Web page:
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Allowing first home buyers to tap into their superannuation for a deposit would result in a considerable property price spike, an industry regulator has warned.
During an economics committee meeting, Australian Prudential Regulation Authority chairman Wayne Byres admitted that using superannuation for a home deposit would drive up housing prices.
With CoreLogic figures showing February was the strongest month for growth since 2003, and the continued low interest rate environment and HomeBuilder stimulus packages forecasted to further drive prices north, Liberal backbenchers have floated the possibility of enabling first home buyers to tap into their super for a deposit.
But the APRA chief is not convinced. Instead, Mr Byres expressed his hesitation to the House of Representatives economics committee on Monday.
“We are obviously in the current environment keen to avoid things that lead to further escalation in housing prices,” Mr Byres said.
“You would have to think it would add to the demand. All else equal, it is likely to push them up,” he added.
Mr Byres followed a statement by the standing committee chair Tim Wilson, who has said that people should have the choice to use their superannuation as they see fit, including as a helping hand when saving for a deposit.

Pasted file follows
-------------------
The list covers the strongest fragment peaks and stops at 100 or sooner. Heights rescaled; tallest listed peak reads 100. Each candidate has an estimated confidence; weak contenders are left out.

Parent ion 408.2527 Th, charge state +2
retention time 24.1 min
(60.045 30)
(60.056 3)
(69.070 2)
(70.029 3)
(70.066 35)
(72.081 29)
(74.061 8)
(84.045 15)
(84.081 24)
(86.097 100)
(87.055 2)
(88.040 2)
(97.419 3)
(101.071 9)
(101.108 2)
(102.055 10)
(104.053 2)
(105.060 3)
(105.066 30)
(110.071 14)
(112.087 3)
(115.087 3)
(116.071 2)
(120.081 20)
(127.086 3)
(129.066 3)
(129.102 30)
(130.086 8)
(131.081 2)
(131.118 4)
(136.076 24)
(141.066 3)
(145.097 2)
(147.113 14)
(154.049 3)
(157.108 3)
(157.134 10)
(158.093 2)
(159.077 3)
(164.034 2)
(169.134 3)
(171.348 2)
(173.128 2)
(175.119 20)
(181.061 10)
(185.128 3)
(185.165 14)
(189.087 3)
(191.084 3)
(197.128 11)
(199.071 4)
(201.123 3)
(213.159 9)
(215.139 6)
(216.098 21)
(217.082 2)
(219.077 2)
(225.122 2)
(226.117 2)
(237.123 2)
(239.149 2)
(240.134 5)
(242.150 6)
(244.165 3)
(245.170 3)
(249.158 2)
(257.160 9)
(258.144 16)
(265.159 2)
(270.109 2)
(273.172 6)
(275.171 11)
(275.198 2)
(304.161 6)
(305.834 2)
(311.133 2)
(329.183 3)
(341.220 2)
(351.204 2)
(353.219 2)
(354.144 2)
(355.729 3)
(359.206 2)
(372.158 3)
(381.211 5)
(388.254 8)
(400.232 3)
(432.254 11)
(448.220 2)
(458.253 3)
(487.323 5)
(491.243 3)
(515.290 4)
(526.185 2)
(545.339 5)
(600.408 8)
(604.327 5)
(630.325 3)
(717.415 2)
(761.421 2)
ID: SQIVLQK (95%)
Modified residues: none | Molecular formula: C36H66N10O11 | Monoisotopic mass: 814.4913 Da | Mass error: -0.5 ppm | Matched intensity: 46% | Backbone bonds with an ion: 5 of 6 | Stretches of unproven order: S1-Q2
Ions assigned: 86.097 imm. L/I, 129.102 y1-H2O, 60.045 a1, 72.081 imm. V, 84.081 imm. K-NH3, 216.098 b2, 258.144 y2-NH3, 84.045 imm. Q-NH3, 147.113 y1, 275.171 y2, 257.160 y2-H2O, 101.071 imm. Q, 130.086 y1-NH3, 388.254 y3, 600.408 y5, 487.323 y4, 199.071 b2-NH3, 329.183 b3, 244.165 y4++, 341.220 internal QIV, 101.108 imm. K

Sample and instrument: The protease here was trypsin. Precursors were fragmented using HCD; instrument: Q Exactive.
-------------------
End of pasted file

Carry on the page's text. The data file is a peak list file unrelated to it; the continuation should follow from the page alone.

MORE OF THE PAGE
Mr Wilson, who has been a vocal critic of the superannuation system, recently launched a campaign called “home first, super second”, with the idea to allow members to use their super to buy property.
“I always believe that home ownership is actually in Australian’s best interests. Some people may think having superannuation balances is more important than that. As a public policy principal, the greatest leading indicator of poverty in retirement is not owning your own home… I make absolutely no apology: I am for home ownership,” Mr Wilson previously told the media.
“I believe what people should have in their superannuation is choice. Choice to contribute more if they believe it’s important, choice that if they don’t have their own home – a critical part of financial security – that they have the choice, and that’s all I believe in. I don’t want to tell anybody how to live their lives at all – that’s why I’m a Liberal,” Mr Wilson said.
Former prime minister Mr Turnbull labelled the plan “crazy”, arguing that it would simply enable further price growth.
“The proposition that super contributions should either not be increased or should be able to be accessed to be put into the housing market is surely one of the craziest ideas I’ve heard,” Mr Turnbull said.
“I resisted efforts to do this when I was prime minister... but we have a housing affordability issue here in Australia, and there is a bunch of reasons for that, but diverting even more savings into housing is simply going to bid up the price of housing.”
Despite the booming house prices, the prudential regulator said it does not target house prices, but will instead pay close attention to the quality of credit.
“It’s not our job to solve house prices, and it’s not our job to solve house pricing affordability. The extent to which there is dynamic emerging of increased risk-taking by the community,” Mr Byres concluded.